Burns involve damage to the skin when it is exposed to radiation, heat, corrosive chemicals, and electricity. Patients with burns may have first, second, or third-degree burns. First and mild second-degree burns are generally managed at home. However, third-degree burns are life-threatening and require comprehensive medical care.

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  • Management of Minor Burns: Minor burns can be managed by implementing the “Cs” of burn care. These Cs include cooling, cleaning, covering, and comfort. During cooling, the burn areas are cooled with normal tap water or a saline solution to relieve pain. The burn site is cleaned using a mild antibacterial solution or mild soap and water. There may be debridement of large blisters. However, the small blisters, especially those involving the soles or palms, are not debrided and are left to heal themselves. After applying topical antibiotic cream or ointment, the burn area is covered with a specialized burn dressing. Pain medications are given to provide relief from pain.
  • Management of Severe Burns: Severe burns are life-threatening and may result in sepsis. Providing appropriate fluid resuscitation to patients with severe burns is important to prevent dehydration and shock. Further, the treatment of such patients includes skin grafting. During skin grafting, the healthy skin replaces the damaged skin of the patients. The plastic surgeon obtains healthy skin from the unharmed part of the body.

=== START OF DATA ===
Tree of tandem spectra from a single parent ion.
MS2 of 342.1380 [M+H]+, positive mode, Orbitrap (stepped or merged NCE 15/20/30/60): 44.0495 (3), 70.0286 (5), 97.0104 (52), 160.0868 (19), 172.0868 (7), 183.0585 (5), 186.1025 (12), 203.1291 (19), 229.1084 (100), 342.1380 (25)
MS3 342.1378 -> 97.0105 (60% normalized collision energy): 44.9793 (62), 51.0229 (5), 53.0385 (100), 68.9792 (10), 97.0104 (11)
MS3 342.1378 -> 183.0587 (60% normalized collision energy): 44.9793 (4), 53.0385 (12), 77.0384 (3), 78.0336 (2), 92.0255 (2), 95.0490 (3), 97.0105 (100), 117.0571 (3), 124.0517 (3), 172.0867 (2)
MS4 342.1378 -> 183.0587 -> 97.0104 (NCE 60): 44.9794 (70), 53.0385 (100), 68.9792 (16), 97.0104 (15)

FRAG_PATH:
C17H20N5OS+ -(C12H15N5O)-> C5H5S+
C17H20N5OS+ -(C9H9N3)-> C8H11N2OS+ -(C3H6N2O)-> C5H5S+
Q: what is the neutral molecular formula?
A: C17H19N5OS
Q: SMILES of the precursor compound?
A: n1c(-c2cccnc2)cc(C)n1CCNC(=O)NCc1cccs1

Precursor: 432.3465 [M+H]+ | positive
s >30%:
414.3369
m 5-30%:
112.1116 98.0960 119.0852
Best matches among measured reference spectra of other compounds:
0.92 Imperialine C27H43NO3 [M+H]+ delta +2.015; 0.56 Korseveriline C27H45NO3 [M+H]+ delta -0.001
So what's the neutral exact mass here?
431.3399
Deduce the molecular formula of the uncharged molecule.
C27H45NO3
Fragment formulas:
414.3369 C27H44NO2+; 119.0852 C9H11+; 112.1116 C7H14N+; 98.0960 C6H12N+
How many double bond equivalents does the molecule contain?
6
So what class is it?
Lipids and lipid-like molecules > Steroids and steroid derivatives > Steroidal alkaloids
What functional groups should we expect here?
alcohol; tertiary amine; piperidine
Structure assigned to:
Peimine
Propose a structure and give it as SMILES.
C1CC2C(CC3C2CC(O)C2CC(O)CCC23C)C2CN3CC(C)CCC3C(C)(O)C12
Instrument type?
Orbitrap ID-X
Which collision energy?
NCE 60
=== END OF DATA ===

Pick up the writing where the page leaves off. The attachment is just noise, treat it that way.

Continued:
• Management of Flame Burns with Inhalational Injury: If the patient with moderate to severe flame burns is suspected of having an inhalational injury, the doctor checks the patient’s carboxyhemoglobin. High-flow oxygen should be provided to the patient until the doctors rule out carbon monoxide poisoning. Hydroxocobalamin may be used to manage cyanide poisoning caused by smoke inhalation.
  • Management of Burn Complications: Apart from the visible signs and symptoms of the burns, such as skin damage, pain, and the risk of infection, certain other burn complications demand medical attention. These complications include pneumonia, organ failure, cardiovascular diseases, and significantly low blood pressure.